MANNING MARABLE: Okay. The—most people who read the autobiography [of Malcolm X] perceive the narrative as a story that now millions of people know, and it was—it’s a story of human transformation, the powerful epiphany . . .  Well, that’s the story everybody knows. But there’s a hidden history. You see, Malcolm and Haley collaborated to produce a magnificent narrative about the life of Malcolm X, but the two men had very different motives in coming together.
  Malcolm did—what Malcolm did not know is that back in 1962, a collaborator of Alex Haley, fellow named—a journalist named Alfred Balk had approached the FBI regarding an article that he and Haley were writing together for The Saturday Evening Post. . . So consequently, a deal was struck between Balk, Haley and the FBI. that the FBI provided information to Balk and Haley in the construction of their article.

 Goodman seemed suspicious of Marable’s allegation, so she pressed him on it.

AMY GOODMAN: Did Alex Haley know about this relationship?
MANNING MARABLE: There is no direct evidence that Haley sat down with the FBI Nevertheless, since Balk was the co-author of the piece and it was Balk who talked directly with the FBI—
AMY GOODMAN: Did Haley know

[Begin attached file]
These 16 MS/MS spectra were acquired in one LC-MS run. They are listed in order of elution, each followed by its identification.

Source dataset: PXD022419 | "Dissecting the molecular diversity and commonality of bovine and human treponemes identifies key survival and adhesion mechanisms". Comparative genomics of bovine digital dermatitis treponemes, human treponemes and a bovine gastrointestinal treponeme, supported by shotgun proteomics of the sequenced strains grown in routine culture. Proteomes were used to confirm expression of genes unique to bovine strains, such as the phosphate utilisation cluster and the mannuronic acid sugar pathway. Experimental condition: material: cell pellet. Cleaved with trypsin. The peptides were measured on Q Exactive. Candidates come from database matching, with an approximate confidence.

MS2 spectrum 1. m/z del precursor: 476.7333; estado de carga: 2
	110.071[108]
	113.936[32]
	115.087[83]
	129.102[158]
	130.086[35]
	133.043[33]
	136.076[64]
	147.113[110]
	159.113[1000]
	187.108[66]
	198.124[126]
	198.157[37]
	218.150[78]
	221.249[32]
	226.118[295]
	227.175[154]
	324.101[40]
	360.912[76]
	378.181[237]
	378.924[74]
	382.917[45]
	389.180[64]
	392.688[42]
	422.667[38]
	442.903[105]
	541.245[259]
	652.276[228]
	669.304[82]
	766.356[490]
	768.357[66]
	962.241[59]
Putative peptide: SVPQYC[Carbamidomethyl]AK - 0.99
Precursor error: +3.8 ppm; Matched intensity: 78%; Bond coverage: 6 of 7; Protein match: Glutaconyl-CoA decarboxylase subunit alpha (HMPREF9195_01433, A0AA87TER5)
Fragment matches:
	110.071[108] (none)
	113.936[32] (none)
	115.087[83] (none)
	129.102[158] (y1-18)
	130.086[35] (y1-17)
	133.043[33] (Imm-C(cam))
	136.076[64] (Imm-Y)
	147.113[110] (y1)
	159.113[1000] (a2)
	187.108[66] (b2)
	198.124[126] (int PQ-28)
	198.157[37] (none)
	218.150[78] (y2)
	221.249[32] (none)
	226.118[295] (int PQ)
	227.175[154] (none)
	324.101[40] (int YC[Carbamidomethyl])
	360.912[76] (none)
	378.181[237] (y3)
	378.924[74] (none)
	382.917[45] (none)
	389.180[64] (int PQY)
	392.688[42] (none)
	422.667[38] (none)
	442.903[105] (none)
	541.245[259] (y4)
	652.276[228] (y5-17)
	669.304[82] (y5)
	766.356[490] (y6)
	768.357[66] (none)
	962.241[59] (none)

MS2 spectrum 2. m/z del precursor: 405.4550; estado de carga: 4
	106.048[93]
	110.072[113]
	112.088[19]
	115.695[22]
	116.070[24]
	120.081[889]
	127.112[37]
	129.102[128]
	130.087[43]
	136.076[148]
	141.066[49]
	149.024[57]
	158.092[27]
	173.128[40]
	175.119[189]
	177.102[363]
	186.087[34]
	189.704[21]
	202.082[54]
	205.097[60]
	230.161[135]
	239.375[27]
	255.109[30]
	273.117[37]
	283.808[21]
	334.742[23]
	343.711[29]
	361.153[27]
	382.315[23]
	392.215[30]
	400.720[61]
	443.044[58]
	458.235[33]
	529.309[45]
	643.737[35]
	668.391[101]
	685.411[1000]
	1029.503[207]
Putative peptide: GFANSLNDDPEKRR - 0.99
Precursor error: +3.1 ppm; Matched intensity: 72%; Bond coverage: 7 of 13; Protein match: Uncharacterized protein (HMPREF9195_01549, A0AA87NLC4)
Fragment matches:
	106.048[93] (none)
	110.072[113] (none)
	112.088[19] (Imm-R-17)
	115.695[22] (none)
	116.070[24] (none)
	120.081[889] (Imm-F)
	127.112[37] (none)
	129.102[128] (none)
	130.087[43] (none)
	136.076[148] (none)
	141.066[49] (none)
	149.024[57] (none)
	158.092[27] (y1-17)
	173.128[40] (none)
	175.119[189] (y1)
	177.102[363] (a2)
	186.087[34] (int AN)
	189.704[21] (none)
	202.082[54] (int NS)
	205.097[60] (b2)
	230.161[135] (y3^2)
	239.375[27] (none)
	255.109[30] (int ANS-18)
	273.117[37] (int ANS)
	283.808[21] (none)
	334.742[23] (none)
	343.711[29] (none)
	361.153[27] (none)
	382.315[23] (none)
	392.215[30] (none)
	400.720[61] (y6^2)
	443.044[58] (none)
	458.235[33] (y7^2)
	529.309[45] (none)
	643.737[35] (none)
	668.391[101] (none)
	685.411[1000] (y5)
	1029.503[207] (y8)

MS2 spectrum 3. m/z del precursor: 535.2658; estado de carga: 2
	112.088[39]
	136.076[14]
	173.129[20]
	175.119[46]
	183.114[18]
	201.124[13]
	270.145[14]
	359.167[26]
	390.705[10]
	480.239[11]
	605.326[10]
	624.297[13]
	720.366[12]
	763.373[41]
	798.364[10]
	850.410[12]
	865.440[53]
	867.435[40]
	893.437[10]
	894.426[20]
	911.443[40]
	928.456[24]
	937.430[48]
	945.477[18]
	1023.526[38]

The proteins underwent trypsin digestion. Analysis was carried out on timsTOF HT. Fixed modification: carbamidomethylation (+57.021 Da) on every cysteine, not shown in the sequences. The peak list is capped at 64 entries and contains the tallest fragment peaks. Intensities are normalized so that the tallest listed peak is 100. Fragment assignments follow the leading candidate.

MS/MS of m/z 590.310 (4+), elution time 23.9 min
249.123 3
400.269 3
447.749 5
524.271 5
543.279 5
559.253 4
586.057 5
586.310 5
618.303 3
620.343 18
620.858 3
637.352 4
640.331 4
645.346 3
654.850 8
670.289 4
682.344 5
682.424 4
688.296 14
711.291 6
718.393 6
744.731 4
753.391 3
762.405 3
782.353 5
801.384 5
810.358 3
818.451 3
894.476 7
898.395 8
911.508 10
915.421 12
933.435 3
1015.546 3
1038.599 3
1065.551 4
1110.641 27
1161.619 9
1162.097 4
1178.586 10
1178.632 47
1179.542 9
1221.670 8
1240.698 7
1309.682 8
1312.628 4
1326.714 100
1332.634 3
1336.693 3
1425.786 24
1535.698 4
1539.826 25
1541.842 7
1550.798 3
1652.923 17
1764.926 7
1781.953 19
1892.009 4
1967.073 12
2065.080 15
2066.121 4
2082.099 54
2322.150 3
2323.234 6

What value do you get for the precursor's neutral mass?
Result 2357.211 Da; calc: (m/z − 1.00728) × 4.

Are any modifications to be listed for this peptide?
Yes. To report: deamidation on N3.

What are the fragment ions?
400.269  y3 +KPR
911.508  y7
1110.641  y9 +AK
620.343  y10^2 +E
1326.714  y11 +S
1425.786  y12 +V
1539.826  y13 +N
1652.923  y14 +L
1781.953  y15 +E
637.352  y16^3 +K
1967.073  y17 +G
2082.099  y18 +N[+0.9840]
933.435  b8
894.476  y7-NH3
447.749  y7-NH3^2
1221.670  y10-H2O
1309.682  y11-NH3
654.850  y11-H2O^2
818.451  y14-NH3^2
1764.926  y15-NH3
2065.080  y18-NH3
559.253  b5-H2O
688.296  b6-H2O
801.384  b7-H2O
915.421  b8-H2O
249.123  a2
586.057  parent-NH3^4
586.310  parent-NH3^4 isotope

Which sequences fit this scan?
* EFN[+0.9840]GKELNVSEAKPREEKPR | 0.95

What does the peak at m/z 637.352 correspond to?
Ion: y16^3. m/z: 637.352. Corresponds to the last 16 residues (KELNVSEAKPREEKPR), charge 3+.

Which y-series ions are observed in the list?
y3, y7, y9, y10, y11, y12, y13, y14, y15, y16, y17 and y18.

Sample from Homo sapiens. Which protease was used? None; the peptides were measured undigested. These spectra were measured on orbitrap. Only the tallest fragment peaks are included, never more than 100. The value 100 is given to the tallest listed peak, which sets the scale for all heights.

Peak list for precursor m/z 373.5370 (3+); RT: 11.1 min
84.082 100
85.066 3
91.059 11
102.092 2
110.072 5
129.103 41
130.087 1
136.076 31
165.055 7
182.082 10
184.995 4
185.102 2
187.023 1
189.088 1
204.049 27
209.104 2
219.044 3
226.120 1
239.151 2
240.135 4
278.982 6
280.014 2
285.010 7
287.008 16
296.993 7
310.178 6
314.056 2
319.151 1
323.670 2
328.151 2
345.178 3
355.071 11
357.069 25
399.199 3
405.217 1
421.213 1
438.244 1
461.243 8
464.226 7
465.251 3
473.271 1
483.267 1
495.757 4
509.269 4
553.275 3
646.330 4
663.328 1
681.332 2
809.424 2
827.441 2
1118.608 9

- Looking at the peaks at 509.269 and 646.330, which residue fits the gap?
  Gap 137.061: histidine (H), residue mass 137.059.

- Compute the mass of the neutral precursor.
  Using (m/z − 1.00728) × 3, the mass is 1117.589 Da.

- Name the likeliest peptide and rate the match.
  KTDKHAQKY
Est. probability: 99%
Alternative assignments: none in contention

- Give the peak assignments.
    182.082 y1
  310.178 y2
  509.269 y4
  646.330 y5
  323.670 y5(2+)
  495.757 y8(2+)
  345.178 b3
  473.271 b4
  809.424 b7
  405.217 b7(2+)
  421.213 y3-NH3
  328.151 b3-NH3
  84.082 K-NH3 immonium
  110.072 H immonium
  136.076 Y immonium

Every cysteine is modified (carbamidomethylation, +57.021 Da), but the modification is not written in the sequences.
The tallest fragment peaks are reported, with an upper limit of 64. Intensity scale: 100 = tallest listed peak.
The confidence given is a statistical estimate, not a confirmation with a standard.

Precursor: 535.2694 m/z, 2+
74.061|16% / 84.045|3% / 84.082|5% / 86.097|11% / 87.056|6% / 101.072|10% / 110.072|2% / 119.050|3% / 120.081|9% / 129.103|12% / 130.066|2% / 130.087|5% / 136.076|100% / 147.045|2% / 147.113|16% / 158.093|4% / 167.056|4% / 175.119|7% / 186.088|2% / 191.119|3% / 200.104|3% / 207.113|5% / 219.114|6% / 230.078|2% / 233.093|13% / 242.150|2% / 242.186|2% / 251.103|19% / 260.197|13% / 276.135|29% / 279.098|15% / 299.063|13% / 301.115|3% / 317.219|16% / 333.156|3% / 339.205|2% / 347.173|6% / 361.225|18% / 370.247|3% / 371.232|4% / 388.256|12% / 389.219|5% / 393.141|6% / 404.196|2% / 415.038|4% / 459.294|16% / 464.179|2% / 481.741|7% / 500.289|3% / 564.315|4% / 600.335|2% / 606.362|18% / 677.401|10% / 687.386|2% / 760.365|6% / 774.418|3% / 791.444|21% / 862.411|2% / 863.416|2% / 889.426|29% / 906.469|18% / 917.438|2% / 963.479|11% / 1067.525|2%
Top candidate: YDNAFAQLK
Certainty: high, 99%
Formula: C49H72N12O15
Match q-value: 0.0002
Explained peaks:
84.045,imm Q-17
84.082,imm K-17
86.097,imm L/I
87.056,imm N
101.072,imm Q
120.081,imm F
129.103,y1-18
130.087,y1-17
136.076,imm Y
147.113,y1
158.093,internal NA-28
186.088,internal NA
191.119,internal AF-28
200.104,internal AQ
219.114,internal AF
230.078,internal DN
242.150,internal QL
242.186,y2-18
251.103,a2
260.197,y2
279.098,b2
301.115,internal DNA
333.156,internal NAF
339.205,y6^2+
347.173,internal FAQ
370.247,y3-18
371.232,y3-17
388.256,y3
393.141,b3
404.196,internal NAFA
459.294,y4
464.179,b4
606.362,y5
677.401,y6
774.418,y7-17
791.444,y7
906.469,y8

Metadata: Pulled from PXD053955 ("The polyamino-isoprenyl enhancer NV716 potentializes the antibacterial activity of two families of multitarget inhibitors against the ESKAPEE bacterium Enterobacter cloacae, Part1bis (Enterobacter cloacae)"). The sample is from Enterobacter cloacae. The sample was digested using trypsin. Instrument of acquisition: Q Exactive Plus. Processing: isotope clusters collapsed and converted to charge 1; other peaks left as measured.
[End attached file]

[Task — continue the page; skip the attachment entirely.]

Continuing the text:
MANNING MARABLE: One can assume that Haley was involved in it.
AMY GOODMAN: Did Haley at least talk to Balk about—did he know about Balk’s relationship with the FBI?
MANNING MARABLE: One can assume that Haley did because Haley and Balk co-authored the piece, traveled throughout the United States together and collected material together to form an article that they co-authored. It would be highly unlikely that Haley did not know.
[parenthetical selections were made by this author]

   That’s akin to saying that a man always knows when his wife is cheating on him because he’s married to her.   
I was unaware of the interview until Canadian author Malcolm Azania contacted me for comment in May 2005. I knew instantly that Marable was prevaricating because I had obtained Haley’s FBI file in 1982 under the Freedom of Information Act. My response then was the same as it is today: Marable’s claim was a lie and he knew it.

   Karl Evanzz, a leading Malcolm X scholar and the author of The Judas Factor: The Plot to Kill Malcolm X and The Messenger: The Rise and Fall of Elijah Muhammad, is far less forgiving than [A. Peter] Bailey.  . . “It’s the old guilt-by-association attack.
 He’s basically saying that if one writer had been compromised, then both had been, which I think is pretty far-fetched. It reminds me of McCarthyism.... It’s a really a cheap shot to say that Alex Haley was an informant based upon the fact that a co-writer was feeding information to the FBI, even if that’s true.... [Marable] found nothing to say that Haley was freely exchanging information about Malcolm with the FBI.”